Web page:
Should legal practitioners teach?

Those who can’t do, teach” is a widely quoted phrase from popular wisdom. It stems from the belief that professionals who would have otherwise been a failure in their respective fields, wind up being professors. It is said as a critique to teachers who have no field experience and teach from a purely theoretical standpoint. But would a scholar who actually has professional experience be the silver bullet?

In other words, is it really desirable, particularly in the legal field, to have as a teacher someone who is gaining recognition in the academic world while at the same time defending private interests in court and thus directly affecting (to a certain extent) the law making process?

The first question we have to ask ourselves in order to answer the interrogations above is how influential are scholarly works when it comes to law making?

If there is one thing the main legal families (namely Common Law and Civil Law) agree on, is the feeble position of juristic writings as a source of law. While this is true, one cannot deny the influential role of legal literature. In this sense, let us not forget that Article 38 of the International Court of Justice’s statute proposes “the teachings of the most highly qualified publicists of the various nations, as subsidiary means for the determination of rules of law”. In plain English, that means a judge X from the ICJ can grab from his office library, let’s say, Malcolm Shaw’s International Law and perfectly draw legal rules from there. Shaw is a practicing barrister. Now, this is a bad example because International Law conflicts and private parties’ interests would rarely cross.

Let’s try a better example. It could happen that a judge in the United States has a complicated first impression case to decide on Patent Law, an area that has become increasingly chaotic. He is more limited in his decision than our ICJ judge, but he can definitely consult a book or two for inspiration. So he decides to take a look at treatise written by Poltorak, who is an IP Law scholar and by the way not even a lawyer, but who happens to be the founder of a patent licensing and enforcement firm. Whether his ideas are self-interested or correct is irrelevant at this point. The fact is that legal scholars could potentially have great influence in the emergence of new legal interpretations, while at the same time having the chance to tilt the scale in favor of their clients’ interest or their own. Seriously, every time I read an article by a lawyer stating that a Patent Troll is a term impossible to define, all I can think is “he obviously works for one”. It would probably be safe to assume that if a patent law scholar were to have so-called patent trolls as clients, he would then be inclined to support a severer patent system with regards to infringements as opposed to a lawyer who defends small companies who are usually the victims of such trolling.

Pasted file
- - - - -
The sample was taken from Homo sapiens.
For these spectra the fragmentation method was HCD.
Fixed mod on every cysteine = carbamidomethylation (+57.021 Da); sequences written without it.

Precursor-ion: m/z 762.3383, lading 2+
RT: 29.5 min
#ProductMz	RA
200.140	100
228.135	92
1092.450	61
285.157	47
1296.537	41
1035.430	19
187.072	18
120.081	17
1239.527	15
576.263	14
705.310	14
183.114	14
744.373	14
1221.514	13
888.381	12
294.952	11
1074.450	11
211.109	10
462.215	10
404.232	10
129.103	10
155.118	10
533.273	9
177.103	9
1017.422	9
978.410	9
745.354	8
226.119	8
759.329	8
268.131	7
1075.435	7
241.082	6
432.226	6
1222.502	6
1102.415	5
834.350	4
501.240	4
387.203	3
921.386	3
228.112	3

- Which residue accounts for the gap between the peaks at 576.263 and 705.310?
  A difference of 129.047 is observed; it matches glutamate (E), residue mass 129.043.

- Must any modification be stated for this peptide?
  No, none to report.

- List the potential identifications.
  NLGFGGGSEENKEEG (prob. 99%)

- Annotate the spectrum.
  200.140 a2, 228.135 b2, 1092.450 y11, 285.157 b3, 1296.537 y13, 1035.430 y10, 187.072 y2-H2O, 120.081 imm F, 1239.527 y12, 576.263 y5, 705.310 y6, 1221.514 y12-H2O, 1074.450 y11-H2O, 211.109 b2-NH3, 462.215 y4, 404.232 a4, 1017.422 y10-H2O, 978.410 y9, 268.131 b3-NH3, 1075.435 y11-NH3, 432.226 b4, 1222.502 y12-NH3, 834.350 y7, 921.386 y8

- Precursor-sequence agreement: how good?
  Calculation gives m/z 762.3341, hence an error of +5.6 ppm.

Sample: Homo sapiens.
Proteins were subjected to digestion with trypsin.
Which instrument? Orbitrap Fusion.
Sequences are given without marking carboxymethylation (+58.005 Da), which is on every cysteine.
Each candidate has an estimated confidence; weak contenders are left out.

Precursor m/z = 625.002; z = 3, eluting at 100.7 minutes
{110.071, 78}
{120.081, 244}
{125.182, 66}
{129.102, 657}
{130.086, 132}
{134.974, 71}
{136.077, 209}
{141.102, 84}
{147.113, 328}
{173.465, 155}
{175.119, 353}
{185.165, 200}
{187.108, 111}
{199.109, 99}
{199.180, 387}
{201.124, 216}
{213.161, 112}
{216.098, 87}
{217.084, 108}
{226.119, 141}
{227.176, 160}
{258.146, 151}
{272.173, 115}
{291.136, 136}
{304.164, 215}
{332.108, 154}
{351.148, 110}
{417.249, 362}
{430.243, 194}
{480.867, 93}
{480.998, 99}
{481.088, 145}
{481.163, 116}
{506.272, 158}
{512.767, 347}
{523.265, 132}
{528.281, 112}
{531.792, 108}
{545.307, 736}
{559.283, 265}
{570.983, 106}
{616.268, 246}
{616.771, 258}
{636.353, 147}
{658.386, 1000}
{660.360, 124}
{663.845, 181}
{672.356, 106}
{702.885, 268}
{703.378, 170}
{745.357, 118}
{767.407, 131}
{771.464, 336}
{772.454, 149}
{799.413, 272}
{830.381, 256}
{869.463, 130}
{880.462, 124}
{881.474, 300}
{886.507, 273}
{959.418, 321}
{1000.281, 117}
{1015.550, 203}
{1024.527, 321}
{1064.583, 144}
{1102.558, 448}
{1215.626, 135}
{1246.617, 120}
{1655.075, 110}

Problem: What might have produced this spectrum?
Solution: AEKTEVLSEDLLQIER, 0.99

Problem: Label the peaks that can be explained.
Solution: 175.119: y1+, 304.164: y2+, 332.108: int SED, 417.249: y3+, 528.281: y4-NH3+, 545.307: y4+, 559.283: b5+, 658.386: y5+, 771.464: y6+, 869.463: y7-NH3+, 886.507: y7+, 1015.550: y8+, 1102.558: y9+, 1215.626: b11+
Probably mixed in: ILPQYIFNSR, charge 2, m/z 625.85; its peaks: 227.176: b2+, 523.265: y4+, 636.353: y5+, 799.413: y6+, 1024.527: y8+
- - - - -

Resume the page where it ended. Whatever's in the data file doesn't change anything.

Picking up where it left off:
This situation could worsen in the case of small developing countries where corruption and network effects are even higher. The influence that could be exerted by a prominent lawyer who teaches at universities but maintains his clientele whom he defends at court is thus greater. He would seem almost irresistible in the eyes of a magistrate.

So even if the judge would act in good faith when deciding a case, could he find himself seduced by the ideas and prestige that surrounds said attorney? From my work experience as a civil litigation attorney in my country, I believe it is certainly possible.

At the end of the day, it is probably true that scholars with professional experience are better prepared to teach. But it is only by drawing attention to this potential issue that we can make sure that neither the students nor the judges are persuaded by an idea without knowing the other side of the story, or at least where the transmitter is coming from.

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